Facebook is set to file a motion to consolidate all the shareholder lawsuits against it, which may shed some light on the severity of Nasdaq’s technical glitch on the social networking site’s IPO.
Facebook is set to file a motion to consolidate all the shareholder lawsuits against it, which may shed some light on the severity of Nasdaq's technical glitch on the social networking site's IPO.
The lawsuit alleges that Facebook executives, including Zuckerberg, CFO (chief financial officer) David Ebersman and underwriter Morgan Stanley, intentionally hid negative views of the company's revenue growth potential prior to floating.
According to the New York Times, the motion, which may be filed in the District Court for the Southern District of New York today, will provide some perspective on Nasdaq's role on the day of Facebook's IPO.
Sources familiar with the matter said that the motion will shed light on the effect the exchange's actions had on the stock's trading activity.
The IPO was riddled with technical problems, which led to a delay of 30 minutes. The problem stemmed from Nasdaq's IPO Cross, a pre-IPO auction process that the exchange put in place in 2006 that allows traders to place orders and agree on an IPO price before the stock is officially launched, which couldn't handle the trading demand.
Facebook's initial IPO was priced at $38 a share, but this leapt up to $45 in the first few hours after trading, and has since declined up to 30 percent.
Nasdaq has earmarked $40 million (£26 million) in compensation for financial firms that suffered losses during the IPO, which will largely be made up of discounted trading fares. However, the payback plans have received harsh criticism, where some trading firms have said that the $40 million is a fraction of the hundreds of millions lost in the moments following the flotation.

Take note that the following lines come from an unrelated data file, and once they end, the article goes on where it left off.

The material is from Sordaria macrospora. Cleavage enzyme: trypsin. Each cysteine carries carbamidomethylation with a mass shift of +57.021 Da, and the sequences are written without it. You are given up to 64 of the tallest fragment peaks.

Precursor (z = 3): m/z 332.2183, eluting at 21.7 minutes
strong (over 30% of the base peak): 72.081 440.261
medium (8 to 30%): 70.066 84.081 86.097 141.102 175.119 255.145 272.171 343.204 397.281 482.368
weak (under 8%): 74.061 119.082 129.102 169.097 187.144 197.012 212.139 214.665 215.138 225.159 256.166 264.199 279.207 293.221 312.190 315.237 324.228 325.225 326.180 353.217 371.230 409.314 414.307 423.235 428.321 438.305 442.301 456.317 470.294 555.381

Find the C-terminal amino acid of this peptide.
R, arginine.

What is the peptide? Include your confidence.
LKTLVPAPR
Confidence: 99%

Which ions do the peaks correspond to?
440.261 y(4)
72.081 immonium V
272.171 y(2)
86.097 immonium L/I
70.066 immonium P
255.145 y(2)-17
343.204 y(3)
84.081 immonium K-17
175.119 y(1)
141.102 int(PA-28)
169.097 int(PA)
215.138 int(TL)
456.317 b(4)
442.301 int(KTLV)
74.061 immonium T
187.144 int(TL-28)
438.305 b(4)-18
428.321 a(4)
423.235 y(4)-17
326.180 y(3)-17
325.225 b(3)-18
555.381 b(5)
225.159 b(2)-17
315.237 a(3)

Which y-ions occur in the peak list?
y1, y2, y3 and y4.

Furthermore, operating rival New York Stock Exchange (NYSE) has released a statement claiming that if the discounted trading fees plans are approved, this would result in unfair practice and equates to the industry subsidising Nasdaq's mistakes.
"We believe it would be wholly inconsistent with fair practice and an undue burden on competition to allow Nasdaq to use pricing and other machination as a guise for fairly compensating those impacted by the Facebook IPO issues," said NYSE.
"Such a tactic would potentially strongly incentivise customers to divert order flow to Nasdaq in order to receive compensation to which they are entitled, and allow Nasdaq to reap benefit from market share gains they would not have otherwise received."
NYSE believes that this would establish a "harmful precedent that could have far reaching implications for the markets, investors and the public interest".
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